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|Posté le: Mar 31 Juil 2018 - 08:42 Sujet du message: tourism industry
|South Korea’s tourism industry to be the first to suffer: expert
Due to South Korea's decision to deploy the US missile defense system Markus Granlund Jersey , the South Korean economy will bear the brunt of China's tough response, and its trade surplus with China might heavily shrink or even disappear in the long run, experts warned.
Many tourism services to South Korea have been withdrawn from all major Chinese tourism platforms, including Tuniu and Ctrip, because of tensions caused by South Korea's decision to deploy the Terminal High Altitude Area Defense (THAAD) system.
"South Korea's tourism industry will be the first to suffer, and the damage will expand to other areas, such as trade, education and cultural exchanges if THAAD is deployed in that country," said Lü Chao, a research fellow at the Liaoning Academy of Social Sciences.
A Ctrip customer service representative told the Global Times on Sunday that all tourism services - for tourist groups and independent trips - have been canceled since March, adding that she did not know when these services would be restored.
"The suspension will remain until we receive new instructions from the National Tourism Administration (NTA), and we will recommend other destinations to customers for the moment," she said.
An anonymous employee at Tuniu also told the Global Times that "it was THAAD that has caused this situation."
"We have to finish all scheduled trips to South Korea before Thursday since the customers have already paid, but we have to cancel destinations linked to Lotte (a South Korean company which provided land for THAAD's deployment)," a Beijing-based travel agent surnamed Chen said.
Chen added that many customers did not want to go to South Korea anymore and asked for a refund as "South Korea is no longer friendly to us because of THAAD."
The NTA suggested Chinese nationals prudently choose a resort destination, according to the administration's reminder issued on March 3.
A Securities Daily's report on Friday said not only tourist agencies, but several airline companies have also cancelled or reduced the number of flights to South Korea, such as budget carrier Spring Airlines and China Eastern Airlines.
"South Korea enjoys a trade surplus with China because of China's favorable policies on South Korean imports rather than a need for those products, Lü said.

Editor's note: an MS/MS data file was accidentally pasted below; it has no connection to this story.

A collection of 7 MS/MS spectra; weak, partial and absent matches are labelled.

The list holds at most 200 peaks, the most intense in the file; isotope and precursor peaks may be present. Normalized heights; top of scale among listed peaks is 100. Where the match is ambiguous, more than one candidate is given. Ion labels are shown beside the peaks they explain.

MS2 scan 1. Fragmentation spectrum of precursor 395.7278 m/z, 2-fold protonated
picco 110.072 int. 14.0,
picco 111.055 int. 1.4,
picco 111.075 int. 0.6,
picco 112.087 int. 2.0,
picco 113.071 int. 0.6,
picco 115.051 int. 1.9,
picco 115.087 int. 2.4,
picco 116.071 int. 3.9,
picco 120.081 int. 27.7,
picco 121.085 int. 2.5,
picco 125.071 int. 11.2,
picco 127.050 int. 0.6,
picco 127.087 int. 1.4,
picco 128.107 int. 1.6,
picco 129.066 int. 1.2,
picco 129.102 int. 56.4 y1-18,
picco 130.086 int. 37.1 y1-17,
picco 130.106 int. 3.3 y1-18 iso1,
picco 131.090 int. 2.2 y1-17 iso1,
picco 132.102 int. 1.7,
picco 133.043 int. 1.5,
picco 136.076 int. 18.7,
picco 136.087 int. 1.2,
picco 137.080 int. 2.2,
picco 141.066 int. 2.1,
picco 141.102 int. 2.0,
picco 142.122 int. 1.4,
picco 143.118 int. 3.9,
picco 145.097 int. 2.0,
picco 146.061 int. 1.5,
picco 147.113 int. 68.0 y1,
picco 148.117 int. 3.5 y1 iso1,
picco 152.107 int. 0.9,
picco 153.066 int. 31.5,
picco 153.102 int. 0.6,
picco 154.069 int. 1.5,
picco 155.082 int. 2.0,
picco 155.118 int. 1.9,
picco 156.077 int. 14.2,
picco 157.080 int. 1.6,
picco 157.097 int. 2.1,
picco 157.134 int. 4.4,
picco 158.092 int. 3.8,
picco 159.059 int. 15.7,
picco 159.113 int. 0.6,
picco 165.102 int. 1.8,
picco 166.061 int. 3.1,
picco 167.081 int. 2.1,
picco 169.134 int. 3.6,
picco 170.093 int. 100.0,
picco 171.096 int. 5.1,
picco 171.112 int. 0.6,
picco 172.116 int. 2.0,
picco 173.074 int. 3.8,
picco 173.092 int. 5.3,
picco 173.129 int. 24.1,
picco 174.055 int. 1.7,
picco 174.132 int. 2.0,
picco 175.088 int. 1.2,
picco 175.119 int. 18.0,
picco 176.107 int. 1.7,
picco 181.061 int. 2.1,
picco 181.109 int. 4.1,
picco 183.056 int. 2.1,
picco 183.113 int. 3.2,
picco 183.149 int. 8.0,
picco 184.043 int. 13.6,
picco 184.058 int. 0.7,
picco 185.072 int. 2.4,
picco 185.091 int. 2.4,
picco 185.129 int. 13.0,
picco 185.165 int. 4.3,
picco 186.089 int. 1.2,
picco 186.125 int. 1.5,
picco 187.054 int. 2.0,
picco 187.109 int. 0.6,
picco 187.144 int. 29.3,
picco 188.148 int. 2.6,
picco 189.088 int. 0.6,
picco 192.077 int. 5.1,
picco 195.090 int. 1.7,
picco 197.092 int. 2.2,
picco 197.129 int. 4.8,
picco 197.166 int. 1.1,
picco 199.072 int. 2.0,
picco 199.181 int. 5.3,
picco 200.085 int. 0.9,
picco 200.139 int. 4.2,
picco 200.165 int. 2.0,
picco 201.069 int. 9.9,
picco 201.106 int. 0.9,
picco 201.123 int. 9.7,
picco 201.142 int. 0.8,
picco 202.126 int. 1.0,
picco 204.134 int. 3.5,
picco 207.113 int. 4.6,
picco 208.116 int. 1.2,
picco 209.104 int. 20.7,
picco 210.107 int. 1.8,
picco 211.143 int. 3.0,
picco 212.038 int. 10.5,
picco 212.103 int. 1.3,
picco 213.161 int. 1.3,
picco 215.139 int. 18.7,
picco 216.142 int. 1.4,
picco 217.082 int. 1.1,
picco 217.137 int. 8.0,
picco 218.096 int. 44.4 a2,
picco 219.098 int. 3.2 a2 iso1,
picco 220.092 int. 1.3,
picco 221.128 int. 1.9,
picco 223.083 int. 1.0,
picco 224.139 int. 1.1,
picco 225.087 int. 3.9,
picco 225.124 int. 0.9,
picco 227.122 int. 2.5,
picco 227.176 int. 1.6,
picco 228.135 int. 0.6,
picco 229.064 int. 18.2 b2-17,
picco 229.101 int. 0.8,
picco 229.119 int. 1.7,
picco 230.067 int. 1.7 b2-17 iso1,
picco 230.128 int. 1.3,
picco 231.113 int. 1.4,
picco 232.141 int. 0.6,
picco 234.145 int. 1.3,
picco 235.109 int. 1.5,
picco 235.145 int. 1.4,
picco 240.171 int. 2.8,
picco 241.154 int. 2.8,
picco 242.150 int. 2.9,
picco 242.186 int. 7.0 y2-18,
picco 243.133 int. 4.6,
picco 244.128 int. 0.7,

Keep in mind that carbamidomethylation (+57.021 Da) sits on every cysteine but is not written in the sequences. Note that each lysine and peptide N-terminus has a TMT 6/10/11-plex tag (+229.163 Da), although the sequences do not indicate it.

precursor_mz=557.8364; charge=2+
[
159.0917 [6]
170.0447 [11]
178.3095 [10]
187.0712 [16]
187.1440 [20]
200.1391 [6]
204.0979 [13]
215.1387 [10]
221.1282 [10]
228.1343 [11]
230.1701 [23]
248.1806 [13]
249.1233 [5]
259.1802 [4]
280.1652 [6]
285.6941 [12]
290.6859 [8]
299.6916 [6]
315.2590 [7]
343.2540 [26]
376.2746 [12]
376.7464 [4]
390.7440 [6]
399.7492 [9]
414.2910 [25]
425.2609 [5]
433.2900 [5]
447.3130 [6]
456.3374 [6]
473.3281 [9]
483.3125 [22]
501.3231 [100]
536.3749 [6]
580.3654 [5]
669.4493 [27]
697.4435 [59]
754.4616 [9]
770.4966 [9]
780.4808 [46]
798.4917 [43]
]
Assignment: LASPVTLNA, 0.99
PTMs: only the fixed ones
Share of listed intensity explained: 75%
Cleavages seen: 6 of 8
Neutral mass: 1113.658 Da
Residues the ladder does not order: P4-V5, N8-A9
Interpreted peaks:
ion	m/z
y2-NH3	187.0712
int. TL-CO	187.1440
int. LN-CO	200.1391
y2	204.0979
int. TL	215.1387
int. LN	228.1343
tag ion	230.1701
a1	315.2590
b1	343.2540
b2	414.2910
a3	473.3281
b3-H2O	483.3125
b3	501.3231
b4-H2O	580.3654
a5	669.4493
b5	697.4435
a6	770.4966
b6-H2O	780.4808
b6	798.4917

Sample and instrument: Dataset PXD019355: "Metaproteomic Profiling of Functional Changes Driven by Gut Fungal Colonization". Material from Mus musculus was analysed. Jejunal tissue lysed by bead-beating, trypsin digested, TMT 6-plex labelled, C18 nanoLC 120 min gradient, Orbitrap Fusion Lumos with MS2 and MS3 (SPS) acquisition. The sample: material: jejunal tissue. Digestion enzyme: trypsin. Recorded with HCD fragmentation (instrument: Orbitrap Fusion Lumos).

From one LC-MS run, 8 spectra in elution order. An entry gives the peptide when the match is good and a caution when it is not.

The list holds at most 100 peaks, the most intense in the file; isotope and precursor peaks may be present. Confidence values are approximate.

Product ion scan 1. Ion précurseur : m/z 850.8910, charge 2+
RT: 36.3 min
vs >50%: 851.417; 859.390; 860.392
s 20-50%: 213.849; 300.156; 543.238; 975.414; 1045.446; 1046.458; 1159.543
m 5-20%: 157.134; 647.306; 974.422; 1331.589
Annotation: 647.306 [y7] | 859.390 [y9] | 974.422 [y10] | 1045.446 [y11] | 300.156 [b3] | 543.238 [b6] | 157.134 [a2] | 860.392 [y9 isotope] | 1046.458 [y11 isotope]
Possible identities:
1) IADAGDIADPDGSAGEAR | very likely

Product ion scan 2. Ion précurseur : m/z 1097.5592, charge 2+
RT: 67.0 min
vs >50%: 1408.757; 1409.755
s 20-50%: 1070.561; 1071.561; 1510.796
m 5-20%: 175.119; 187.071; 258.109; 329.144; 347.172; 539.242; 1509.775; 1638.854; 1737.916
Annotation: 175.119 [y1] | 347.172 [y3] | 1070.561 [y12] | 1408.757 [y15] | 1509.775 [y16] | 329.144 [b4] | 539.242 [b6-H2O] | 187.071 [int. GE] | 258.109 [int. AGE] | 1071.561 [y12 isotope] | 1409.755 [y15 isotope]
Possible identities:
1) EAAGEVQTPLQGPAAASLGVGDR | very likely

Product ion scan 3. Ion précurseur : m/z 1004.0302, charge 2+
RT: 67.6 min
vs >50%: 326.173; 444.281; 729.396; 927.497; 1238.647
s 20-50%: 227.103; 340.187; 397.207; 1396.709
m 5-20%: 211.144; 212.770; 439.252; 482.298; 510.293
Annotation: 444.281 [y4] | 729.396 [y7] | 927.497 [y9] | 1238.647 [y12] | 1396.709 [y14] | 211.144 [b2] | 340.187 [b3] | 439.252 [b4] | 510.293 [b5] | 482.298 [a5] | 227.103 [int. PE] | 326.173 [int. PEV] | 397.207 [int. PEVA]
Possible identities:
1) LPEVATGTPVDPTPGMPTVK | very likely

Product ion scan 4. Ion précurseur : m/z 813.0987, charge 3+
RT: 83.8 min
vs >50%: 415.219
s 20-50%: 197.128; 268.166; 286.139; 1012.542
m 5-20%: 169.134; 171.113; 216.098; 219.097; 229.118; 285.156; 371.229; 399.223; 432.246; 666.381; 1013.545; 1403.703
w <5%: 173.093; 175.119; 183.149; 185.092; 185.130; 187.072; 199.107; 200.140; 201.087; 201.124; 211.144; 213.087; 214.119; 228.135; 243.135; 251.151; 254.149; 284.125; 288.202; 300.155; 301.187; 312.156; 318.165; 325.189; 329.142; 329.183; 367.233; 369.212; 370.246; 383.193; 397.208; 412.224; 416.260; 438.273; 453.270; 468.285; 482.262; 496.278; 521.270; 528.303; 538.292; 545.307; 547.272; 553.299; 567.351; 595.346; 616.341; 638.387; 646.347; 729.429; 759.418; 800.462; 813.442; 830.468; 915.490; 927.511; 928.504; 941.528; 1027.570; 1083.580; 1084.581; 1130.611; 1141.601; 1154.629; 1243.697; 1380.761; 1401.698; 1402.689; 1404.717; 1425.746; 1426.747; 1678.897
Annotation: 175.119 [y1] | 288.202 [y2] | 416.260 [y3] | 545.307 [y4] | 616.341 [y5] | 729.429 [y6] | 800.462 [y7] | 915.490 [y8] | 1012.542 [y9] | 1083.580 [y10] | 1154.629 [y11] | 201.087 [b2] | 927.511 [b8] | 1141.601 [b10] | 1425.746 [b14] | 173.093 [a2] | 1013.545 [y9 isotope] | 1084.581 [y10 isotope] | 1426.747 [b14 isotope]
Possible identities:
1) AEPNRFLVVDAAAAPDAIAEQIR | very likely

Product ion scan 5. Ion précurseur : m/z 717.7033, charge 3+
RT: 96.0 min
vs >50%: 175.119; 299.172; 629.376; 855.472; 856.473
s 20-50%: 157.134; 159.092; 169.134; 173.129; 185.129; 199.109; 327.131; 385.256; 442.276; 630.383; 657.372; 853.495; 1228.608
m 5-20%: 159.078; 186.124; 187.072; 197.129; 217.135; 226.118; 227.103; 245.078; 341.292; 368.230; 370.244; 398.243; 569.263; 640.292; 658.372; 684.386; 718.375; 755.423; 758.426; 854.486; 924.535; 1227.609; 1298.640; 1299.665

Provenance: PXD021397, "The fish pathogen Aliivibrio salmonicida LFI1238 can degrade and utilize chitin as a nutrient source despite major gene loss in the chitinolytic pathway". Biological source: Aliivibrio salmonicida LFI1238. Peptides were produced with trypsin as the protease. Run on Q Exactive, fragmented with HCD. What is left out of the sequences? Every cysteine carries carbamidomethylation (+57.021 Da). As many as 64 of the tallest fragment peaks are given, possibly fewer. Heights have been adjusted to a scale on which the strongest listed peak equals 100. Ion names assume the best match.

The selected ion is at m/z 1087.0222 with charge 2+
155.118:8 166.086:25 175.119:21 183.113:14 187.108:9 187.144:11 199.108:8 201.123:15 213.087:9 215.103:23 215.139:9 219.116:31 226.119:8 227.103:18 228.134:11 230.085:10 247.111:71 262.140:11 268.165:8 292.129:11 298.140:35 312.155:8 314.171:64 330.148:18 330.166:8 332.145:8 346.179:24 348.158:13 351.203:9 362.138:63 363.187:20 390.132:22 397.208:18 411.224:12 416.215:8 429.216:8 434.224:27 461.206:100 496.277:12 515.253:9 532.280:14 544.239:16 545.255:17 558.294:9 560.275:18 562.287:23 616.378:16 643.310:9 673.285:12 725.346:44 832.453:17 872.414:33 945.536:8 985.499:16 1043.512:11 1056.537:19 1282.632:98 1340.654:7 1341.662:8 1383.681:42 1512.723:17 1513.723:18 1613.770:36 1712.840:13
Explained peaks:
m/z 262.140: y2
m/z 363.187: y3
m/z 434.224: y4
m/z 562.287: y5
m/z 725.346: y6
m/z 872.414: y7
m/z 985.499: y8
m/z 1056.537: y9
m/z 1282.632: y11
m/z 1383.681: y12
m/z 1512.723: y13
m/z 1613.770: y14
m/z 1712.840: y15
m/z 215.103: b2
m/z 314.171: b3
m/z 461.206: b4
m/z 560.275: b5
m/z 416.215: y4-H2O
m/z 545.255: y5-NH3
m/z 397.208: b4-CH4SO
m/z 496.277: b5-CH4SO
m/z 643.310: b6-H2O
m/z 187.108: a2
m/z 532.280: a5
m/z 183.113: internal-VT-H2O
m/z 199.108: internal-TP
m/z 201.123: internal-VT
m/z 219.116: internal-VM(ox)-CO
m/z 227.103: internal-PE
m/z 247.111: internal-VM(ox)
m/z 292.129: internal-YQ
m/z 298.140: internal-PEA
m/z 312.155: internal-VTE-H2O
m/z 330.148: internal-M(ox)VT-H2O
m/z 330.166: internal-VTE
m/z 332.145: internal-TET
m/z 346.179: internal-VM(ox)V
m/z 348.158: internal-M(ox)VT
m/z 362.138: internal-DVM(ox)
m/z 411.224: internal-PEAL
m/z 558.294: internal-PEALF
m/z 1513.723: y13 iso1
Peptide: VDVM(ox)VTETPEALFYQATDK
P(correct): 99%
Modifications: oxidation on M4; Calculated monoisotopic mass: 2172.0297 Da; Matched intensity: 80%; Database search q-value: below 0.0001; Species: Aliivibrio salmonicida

Therefore, reducing South Korea's trade surplus with China is very likely to happen in the future and it will not hurt China too much but will deeply harm South Korea's economy, since South Korea relies heavily on exports, Lü pointed out.
"South Korea's trade volume with China is almost twice that of the US and Japan combined," Lü said.
ISTANBUL， March 9 (Xinhua) -- Turkish hopes to kick Kurdish militia out of the Syrian city of Manbij seem to have been thwarted as the United States， Russia and the Syrian government cooperate to deter a Turkish advance by deploying troops around the city.
The U.S.-backed Kurdish militia forces challenged Turkey's threat to remove them from the city by declaring they will continue to hold the Syrian town.
Analysts advised against a Turkish military move to capture Manbij， warning Turkey would find itself confronting all other actors in the Syrian theatre.
"Such a move would put Turkey at cross purposes with both Washington and Moscow as well as the Syrian regime，" Faruk Logoglu， a former diplomat who held top posts in the Turkish Foreign Ministry， told Xinhua.
Some U.S. troops are stationed inside and in rural parts of western Manbij since last week to deter actors from attacking groups other than the Islamic State (IS)， Pentagon spokesman Captain Jeff Davis said on Monday.
The Kurdish militia also handed over last week several villages in western Manbij to the Syrian army to serve as a buffer zone with the Turkish troops. Some outposts held by the Kurdish People's Protection Units (YPG) with Russian flags in the area were recently published in the Turkish press.
"The Syrian conflict would then morph into a much larger conflagration， spelling the end of peace talks and leading to Turkey's further isolation，" warned Logoglu.
Reuters reported earlier Monday that the Manbij Military Council (MMC) of the Syrian Democratic Forces (SDF) said the town and its rural area are protected by the council under the surveillance of the U.S.-led coalition forces.
The SDF is largely dominated by the YPG which Turkey sees as the Syrian offshoot of the outlawed Kurdistan Workers' Party (PKK) that has been waging an insurgency against Turkey for over 30 years.
Top Turkish officials have repeatedly vowed in recent weeks that the Turkish troops will move on to capture Manbij unless the YPG leaves the town.
Manbij lies about 30 kilometers to the west of the Euphrates River and is strategically important to unite the two Kurdish cantons in northeastern Syria with the third Afrin canton in the western part of the river.
"An attempt to capture Manbij would mean confrontation with three critical actors in Syria， namely the U.S.， Russia and Syria as well as Iran，" Ilhan Uzgel， a senior analyst in international relations， told Xinhua.
"So， it's highly unlikely for Turkey to take such a step now，" he added.
The U.S. move came after reports last week that the Free Syrian Army (FSA)， backed by the Turkish military， had seized some villages in the rural parts of western Manbij from the SDF.
The Pentagon spokesman's remarks indicated that the U.S. does not approve of the Turkish plan to drive the Kurdish militia from the town.
"There is not a need for others to advance on it in attempts to 'liberate' it，" Davis was quoted as telling reporters.
The Turkish forces， backed by FSA militants， captured last mon Introduction